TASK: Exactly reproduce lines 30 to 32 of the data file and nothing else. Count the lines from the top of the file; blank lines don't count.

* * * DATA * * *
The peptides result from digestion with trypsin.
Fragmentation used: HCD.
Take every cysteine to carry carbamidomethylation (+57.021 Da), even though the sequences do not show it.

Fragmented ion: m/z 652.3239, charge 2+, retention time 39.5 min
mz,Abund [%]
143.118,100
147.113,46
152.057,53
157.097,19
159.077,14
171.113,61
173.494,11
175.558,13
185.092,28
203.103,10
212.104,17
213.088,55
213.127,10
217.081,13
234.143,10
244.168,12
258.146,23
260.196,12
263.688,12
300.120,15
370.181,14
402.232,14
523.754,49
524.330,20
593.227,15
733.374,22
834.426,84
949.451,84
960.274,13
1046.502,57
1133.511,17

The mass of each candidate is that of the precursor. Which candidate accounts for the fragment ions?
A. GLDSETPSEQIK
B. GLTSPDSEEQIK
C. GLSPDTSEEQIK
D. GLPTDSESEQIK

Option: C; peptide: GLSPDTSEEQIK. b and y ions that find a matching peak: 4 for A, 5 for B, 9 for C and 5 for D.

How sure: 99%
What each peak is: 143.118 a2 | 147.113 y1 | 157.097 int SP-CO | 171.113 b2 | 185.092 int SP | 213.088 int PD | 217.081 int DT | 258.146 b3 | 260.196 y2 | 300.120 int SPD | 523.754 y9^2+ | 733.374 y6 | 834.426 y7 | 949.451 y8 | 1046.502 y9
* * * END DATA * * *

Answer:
593.227,15
733.374,22
834.426,84